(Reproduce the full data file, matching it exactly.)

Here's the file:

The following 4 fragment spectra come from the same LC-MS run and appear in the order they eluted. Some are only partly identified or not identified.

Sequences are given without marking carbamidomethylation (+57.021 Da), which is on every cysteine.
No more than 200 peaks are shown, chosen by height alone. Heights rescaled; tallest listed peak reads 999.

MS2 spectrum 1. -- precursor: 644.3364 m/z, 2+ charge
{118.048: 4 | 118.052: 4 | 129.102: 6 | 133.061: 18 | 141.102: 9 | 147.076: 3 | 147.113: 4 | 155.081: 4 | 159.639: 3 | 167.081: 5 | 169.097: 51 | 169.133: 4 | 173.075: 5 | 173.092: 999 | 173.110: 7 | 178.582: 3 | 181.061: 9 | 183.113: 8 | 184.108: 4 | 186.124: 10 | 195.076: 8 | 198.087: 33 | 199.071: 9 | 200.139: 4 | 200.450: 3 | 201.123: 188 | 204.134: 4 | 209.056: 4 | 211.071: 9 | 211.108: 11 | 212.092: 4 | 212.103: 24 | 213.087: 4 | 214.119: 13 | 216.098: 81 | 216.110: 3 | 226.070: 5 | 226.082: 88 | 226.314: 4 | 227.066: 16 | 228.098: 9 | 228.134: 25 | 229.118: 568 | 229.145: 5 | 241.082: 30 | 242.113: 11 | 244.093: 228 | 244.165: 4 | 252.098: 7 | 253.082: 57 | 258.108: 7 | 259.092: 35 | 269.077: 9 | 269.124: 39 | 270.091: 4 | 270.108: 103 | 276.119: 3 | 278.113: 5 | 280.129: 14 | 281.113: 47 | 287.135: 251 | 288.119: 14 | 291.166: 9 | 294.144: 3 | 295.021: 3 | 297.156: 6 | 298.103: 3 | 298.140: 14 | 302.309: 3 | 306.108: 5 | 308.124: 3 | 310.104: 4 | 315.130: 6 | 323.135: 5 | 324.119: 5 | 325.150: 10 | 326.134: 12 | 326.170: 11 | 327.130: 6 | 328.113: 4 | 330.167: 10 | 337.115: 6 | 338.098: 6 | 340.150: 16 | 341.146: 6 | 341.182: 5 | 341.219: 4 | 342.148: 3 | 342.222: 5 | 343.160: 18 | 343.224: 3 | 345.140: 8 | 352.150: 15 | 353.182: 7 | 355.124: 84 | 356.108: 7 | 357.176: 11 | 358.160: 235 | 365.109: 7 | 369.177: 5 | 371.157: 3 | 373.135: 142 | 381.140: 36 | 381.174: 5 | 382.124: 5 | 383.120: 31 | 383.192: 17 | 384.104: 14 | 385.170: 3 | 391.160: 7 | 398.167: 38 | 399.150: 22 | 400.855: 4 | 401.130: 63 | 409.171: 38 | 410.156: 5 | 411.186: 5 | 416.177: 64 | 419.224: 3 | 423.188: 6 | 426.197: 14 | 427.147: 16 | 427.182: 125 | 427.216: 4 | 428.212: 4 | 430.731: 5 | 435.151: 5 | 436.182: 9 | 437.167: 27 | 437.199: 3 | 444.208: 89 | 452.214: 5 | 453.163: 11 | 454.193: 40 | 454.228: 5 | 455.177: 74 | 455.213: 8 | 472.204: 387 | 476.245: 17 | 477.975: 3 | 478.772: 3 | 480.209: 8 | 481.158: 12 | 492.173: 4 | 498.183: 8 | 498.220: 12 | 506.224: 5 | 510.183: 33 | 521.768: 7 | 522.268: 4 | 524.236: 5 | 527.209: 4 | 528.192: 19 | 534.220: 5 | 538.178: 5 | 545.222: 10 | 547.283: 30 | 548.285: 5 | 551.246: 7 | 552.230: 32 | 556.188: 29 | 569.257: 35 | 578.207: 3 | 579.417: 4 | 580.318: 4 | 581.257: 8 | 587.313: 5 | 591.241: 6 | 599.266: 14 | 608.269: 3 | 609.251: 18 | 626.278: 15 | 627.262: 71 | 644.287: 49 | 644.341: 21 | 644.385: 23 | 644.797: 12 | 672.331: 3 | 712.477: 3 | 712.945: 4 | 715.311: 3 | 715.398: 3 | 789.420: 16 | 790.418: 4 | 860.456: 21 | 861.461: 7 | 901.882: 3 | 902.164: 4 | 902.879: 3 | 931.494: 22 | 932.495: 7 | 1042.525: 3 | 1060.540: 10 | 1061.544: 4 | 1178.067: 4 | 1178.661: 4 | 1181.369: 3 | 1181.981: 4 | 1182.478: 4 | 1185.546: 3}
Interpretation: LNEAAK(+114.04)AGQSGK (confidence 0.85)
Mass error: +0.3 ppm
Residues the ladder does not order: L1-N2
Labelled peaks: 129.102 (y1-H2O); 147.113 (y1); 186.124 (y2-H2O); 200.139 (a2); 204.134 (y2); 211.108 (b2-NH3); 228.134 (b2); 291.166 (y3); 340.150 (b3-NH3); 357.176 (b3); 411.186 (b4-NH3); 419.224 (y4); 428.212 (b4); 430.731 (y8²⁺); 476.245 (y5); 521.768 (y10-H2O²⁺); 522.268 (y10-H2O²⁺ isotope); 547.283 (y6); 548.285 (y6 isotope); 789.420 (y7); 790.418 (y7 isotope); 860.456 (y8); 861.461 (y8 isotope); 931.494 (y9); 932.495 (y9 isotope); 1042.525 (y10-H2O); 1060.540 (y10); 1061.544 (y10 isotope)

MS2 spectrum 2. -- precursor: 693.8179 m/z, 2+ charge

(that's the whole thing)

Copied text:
The following 4 fragment spectra come from the same LC-MS run and appear in the order they eluted. Some are only partly identified or not identified.

Sequences are given without marking carbamidomethylation (+57.021 Da), which is on every cysteine.
No more than 200 peaks are shown, chosen by height alone. Heights rescaled; tallest listed peak reads 999.

MS2 spectrum 1. -- precursor: 644.3364 m/z, 2+ charge
{118.048: 4 | 118.052: 4 | 129.102: 6 | 133.061: 18 | 141.102: 9 | 147.076: 3 | 147.113: 4 | 155.081: 4 | 159.639: 3 | 167.081: 5 | 169.097: 51 | 169.133: 4 | 173.075: 5 | 173.092: 999 | 173.110: 7 | 178.582: 3 | 181.061: 9 | 183.113: 8 | 184.108: 4 | 186.124: 10 | 195.076: 8 | 198.087: 33 | 199.071: 9 | 200.139: 4 | 200.450: 3 | 201.123: 188 | 204.134: 4 | 209.056: 4 | 211.071: 9 | 211.108: 11 | 212.092: 4 | 212.103: 24 | 213.087: 4 | 214.119: 13 | 216.098: 81 | 216.110: 3 | 226.070: 5 | 226.082: 88 | 226.314: 4 | 227.066: 16 | 228.098: 9 | 228.134: 25 | 229.118: 568 | 229.145: 5 | 241.082: 30 | 242.113: 11 | 244.093: 228 | 244.165: 4 | 252.098: 7 | 253.082: 57 | 258.108: 7 | 259.092: 35 | 269.077: 9 | 269.124: 39 | 270.091: 4 | 270.108: 103 | 276.119: 3 | 278.113: 5 | 280.129: 14 | 281.113: 47 | 287.135: 251 | 288.119: 14 | 291.166: 9 | 294.144: 3 | 295.021: 3 | 297.156: 6 | 298.103: 3 | 298.140: 14 | 302.309: 3 | 306.108: 5 | 308.124: 3 | 310.104: 4 | 315.130: 6 | 323.135: 5 | 324.119: 5 | 325.150: 10 | 326.134: 12 | 326.170: 11 | 327.130: 6 | 328.113: 4 | 330.167: 10 | 337.115: 6 | 338.098: 6 | 340.150: 16 | 341.146: 6 | 341.182: 5 | 341.219: 4 | 342.148: 3 | 342.222: 5 | 343.160: 18 | 343.224: 3 | 345.140: 8 | 352.150: 15 | 353.182: 7 | 355.124: 84 | 356.108: 7 | 357.176: 11 | 358.160: 235 | 365.109: 7 | 369.177: 5 | 371.157: 3 | 373.135: 142 | 381.140: 36 | 381.174: 5 | 382.124: 5 | 383.120: 31 | 383.192: 17 | 384.104: 14 | 385.170: 3 | 391.160: 7 | 398.167: 38 | 399.150: 22 | 400.855: 4 | 401.130: 63 | 409.171: 38 | 410.156: 5 | 411.186: 5 | 416.177: 64 | 419.224: 3 | 423.188: 6 | 426.197: 14 | 427.147: 16 | 427.182: 125 | 427.216: 4 | 428.212: 4 | 430.731: 5 | 435.151: 5 | 436.182: 9 | 437.167: 27 | 437.199: 3 | 444.208: 89 | 452.214: 5 | 453.163: 11 | 454.193: 40 | 454.228: 5 | 455.177: 74 | 455.213: 8 | 472.204: 387 | 476.245: 17 | 477.975: 3 | 478.772: 3 | 480.209: 8 | 481.158: 12 | 492.173: 4 | 498.183: 8 | 498.220: 12 | 506.224: 5 | 510.183: 33 | 521.768: 7 | 522.268: 4 | 524.236: 5 | 527.209: 4 | 528.192: 19 | 534.220: 5 | 538.178: 5 | 545.222: 10 | 547.283: 30 | 548.285: 5 | 551.246: 7 | 552.230: 32 | 556.188: 29 | 569.257: 35 | 578.207: 3 | 579.417: 4 | 580.318: 4 | 581.257: 8 | 587.313: 5 | 591.241: 6 | 599.266: 14 | 608.269: 3 | 609.251: 18 | 626.278: 15 | 627.262: 71 | 644.287: 49 | 644.341: 21 | 644.385: 23 | 644.797: 12 | 672.331: 3 | 712.477: 3 | 712.945: 4 | 715.311: 3 | 715.398: 3 | 789.420: 16 | 790.418: 4 | 860.456: 21 | 861.461: 7 | 901.882: 3 | 902.164: 4 | 902.879: 3 | 931.494: 22 | 932.495: 7 | 1042.525: 3 | 1060.540: 10 | 1061.544: 4 | 1178.067: 4 | 1178.661: 4 | 1181.369: 3 | 1181.981: 4 | 1182.478: 4 | 1185.546: 3}
Interpretation: LNEAAK(+114.04)AGQSGK (confidence 0.85)
Mass error: +0.3 ppm
Residues the ladder does not order: L1-N2
Labelled peaks: 129.102 (y1-H2O); 147.113 (y1); 186.124 (y2-H2O); 200.139 (a2); 204.134 (y2); 211.108 (b2-NH3); 228.134 (b2); 291.166 (y3); 340.150 (b3-NH3); 357.176 (b3); 411.186 (b4-NH3); 419.224 (y4); 428.212 (b4); 430.731 (y8²⁺); 476.245 (y5); 521.768 (y10-H2O²⁺); 522.268 (y10-H2O²⁺ isotope); 547.283 (y6); 548.285 (y6 isotope); 789.420 (y7); 790.418 (y7 isotope); 860.456 (y8); 861.461 (y8 isotope); 931.494 (y9); 932.495 (y9 isotope); 1042.525 (y10-H2O); 1060.540 (y10); 1061.544 (y10 isotope)

MS2 spectrum 2. -- precursor: 693.8179 m/z, 2+ charge